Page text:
“By lack of understanding they remained (in)sane. They simply swallowed everything, and what they swallowed did them no harm, because it left no residue behind, just as a grain of corn will pass undigested through the body of a bird.” — George Orwell, 1984

So yes, I am showing my nerdy geeky side here. I have always loved science, and science fiction. But this one I had to post for a few different reasons. First, I love the internet, and I love that it is so often incorrect, and that most people I talk to don’t seem to know this. I found this quote in multiple places online, some had it with the word “sane” and some had it with the word “insane” and I honestly don’t know what is correct since I have not read 1984 since well, closer to 1984 than I like to admit. I love how the passage is equally powerful though with either word choice.

But the reason I am including this one here, it seems that Hubby has this ability, to swallow whatever life throws at him, including my words and feelings, and let them pass through him with no effect, no harm, no residue left behind. I am completely the opposite. When I enter a room, I am immediately effected by the mix of energy and emotions, body language, sensory data, etc that bombard me. I take it all in, and it is too much to deal with all at once. I think might explain my need to revisit and categorize. I have all this raw data that still needs processing. In contrast, Hubby seems to filter incoming data – a lot. He takes what he needs, or possibly what he can handle, and bullocks with the rest. It never existed and leaves no residue.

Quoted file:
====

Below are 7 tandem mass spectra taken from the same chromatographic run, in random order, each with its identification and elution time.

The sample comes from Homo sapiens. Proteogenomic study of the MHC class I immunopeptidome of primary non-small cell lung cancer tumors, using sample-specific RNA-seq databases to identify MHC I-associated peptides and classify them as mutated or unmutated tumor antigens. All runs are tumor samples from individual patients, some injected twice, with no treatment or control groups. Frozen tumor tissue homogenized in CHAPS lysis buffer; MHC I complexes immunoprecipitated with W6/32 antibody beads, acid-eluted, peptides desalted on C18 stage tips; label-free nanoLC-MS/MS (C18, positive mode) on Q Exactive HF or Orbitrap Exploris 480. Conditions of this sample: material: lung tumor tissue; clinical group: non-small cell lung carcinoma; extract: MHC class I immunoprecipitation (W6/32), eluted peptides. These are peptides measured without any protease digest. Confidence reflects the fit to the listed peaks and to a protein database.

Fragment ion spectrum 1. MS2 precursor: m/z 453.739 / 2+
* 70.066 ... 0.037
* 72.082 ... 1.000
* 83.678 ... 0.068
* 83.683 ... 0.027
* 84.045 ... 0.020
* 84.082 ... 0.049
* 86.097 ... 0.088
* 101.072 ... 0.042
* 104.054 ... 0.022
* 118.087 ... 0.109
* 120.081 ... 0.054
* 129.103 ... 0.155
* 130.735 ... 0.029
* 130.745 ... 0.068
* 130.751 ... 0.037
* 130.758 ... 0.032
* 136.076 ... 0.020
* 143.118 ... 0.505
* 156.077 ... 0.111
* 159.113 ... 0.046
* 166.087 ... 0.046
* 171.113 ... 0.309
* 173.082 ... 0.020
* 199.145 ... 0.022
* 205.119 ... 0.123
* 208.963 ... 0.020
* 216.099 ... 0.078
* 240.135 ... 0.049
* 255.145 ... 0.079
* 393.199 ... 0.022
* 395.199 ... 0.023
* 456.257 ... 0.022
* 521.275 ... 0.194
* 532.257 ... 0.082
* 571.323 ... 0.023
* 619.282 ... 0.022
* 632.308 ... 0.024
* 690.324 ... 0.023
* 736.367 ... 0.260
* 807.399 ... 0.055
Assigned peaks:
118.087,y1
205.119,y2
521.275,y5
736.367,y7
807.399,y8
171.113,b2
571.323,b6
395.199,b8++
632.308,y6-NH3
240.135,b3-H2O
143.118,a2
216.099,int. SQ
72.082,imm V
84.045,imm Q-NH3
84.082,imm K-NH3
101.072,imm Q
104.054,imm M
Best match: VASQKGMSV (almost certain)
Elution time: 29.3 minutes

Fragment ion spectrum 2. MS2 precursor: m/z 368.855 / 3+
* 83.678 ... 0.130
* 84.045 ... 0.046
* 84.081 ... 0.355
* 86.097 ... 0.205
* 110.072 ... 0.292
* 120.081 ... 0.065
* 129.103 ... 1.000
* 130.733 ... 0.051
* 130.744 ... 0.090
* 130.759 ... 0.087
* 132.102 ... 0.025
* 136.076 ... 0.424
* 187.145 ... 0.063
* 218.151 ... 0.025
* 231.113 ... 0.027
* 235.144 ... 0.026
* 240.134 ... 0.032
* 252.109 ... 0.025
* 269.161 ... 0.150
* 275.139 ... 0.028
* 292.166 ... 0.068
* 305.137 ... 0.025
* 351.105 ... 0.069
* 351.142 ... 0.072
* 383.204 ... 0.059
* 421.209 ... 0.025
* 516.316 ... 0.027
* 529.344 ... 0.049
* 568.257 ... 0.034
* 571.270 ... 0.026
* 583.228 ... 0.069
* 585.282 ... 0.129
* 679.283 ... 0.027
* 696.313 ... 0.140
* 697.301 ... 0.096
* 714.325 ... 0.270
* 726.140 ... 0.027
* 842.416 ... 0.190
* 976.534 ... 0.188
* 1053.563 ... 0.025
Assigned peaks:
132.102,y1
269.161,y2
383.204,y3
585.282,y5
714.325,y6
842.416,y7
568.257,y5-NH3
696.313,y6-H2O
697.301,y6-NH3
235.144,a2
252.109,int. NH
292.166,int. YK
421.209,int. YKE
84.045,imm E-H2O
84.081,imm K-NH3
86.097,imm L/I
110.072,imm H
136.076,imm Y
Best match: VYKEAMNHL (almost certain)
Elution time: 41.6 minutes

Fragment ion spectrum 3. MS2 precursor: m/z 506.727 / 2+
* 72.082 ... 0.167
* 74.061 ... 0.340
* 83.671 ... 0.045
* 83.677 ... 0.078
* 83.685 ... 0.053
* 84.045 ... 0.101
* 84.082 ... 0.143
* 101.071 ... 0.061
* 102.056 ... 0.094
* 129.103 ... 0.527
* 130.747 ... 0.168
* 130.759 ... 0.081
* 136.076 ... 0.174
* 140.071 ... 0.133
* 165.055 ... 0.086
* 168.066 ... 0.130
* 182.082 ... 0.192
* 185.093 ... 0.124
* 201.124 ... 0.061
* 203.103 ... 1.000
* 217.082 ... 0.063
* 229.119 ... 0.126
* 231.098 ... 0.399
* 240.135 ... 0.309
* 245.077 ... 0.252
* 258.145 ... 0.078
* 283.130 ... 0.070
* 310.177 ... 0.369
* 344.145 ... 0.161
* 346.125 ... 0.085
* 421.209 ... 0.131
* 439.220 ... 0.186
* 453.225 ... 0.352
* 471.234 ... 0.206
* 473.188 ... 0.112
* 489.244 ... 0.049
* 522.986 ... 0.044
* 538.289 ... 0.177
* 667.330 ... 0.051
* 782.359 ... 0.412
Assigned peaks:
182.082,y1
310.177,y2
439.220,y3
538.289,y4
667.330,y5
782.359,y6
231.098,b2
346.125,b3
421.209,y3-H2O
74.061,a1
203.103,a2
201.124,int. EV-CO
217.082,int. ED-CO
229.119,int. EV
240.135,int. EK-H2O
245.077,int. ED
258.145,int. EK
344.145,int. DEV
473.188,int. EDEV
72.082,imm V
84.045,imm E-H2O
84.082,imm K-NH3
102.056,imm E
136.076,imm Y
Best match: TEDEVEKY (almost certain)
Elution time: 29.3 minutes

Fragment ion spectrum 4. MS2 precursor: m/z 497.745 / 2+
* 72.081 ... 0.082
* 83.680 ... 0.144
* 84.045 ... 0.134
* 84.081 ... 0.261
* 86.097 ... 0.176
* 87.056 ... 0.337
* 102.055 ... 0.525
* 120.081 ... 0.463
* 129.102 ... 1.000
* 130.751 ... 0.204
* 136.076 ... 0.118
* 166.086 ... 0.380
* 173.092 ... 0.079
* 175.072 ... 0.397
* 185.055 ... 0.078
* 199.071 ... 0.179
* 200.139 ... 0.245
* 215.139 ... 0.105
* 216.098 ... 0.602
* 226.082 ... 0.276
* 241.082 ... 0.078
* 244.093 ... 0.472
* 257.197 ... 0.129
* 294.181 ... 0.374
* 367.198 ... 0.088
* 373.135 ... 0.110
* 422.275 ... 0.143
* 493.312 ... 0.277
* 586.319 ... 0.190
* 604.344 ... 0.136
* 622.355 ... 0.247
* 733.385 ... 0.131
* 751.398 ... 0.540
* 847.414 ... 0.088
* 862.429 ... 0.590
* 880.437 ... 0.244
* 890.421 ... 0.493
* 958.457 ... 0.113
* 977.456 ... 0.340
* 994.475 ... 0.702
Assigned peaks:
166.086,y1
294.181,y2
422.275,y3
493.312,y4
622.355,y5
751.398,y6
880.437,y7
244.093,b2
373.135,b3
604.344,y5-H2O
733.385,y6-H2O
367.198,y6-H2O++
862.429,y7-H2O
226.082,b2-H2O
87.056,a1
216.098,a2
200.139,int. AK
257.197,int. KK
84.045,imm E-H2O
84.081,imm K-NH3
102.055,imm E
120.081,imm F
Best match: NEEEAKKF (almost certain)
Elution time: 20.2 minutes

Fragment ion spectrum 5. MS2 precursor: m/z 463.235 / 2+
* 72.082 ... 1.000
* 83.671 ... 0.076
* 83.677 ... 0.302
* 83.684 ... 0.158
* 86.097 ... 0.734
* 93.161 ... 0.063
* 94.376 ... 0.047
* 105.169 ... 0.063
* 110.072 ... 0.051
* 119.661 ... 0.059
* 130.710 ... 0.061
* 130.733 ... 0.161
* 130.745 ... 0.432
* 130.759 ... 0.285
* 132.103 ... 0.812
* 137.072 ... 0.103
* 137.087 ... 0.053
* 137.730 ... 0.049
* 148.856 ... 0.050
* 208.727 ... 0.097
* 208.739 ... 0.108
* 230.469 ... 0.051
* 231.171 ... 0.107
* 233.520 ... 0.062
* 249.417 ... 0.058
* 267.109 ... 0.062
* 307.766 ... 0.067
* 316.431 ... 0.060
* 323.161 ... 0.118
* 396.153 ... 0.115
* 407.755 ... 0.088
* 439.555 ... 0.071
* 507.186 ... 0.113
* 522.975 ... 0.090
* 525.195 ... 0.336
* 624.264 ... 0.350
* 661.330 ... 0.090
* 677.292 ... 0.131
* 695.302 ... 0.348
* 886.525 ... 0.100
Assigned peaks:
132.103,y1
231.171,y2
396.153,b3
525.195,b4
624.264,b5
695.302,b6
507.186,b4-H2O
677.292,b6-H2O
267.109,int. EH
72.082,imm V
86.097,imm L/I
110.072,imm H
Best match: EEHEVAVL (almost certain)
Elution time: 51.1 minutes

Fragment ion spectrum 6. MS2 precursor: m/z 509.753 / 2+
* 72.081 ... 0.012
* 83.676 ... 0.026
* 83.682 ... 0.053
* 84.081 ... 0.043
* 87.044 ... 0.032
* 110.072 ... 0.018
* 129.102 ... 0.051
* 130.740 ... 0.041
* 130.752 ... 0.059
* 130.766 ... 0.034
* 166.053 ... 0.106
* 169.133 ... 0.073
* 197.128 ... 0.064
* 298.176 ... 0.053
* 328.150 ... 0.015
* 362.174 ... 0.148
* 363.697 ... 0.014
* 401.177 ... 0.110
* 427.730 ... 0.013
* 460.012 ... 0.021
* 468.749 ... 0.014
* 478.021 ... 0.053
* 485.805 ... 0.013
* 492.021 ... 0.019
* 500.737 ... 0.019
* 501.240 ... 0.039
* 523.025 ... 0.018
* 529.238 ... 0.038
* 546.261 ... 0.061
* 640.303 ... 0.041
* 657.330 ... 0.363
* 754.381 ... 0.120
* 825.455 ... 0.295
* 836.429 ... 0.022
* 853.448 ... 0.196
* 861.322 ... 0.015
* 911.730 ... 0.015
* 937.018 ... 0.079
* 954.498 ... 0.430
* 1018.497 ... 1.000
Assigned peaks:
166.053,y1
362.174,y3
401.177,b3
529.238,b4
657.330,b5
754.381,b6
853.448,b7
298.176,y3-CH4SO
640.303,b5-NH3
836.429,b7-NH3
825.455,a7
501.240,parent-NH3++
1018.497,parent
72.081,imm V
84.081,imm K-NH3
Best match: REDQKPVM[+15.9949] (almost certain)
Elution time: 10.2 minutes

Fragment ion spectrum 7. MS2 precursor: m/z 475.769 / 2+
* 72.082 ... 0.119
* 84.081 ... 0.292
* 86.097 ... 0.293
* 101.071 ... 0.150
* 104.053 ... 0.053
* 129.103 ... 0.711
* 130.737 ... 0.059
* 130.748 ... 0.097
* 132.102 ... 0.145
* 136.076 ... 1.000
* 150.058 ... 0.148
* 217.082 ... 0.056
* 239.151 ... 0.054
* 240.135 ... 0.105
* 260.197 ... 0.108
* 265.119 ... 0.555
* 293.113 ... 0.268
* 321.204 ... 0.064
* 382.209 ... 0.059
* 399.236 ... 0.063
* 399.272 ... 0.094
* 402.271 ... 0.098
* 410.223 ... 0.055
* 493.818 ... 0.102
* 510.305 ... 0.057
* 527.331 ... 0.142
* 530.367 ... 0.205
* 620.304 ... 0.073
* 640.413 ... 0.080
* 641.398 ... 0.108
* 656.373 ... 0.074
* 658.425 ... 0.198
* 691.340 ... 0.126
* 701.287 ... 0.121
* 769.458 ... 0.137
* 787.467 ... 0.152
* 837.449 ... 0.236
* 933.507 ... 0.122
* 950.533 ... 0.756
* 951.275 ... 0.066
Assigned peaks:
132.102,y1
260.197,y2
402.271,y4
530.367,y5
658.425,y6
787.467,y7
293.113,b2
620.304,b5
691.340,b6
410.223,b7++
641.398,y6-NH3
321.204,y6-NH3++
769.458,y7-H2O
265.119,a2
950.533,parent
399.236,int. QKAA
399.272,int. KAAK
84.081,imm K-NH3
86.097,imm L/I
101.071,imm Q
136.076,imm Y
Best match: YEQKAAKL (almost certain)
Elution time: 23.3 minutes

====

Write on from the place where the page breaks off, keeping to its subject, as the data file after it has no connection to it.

Today I am still affected by the conversation we had the other night. I want to explore this feeling of disconnect. He said he can’t change how I feel, and so was done with that bit. As long as I’m here with him, he doesn’t seem too bothered by how I feel about it. Possibly. I am not sure, since he won’t tell me these things, I have to try to guess.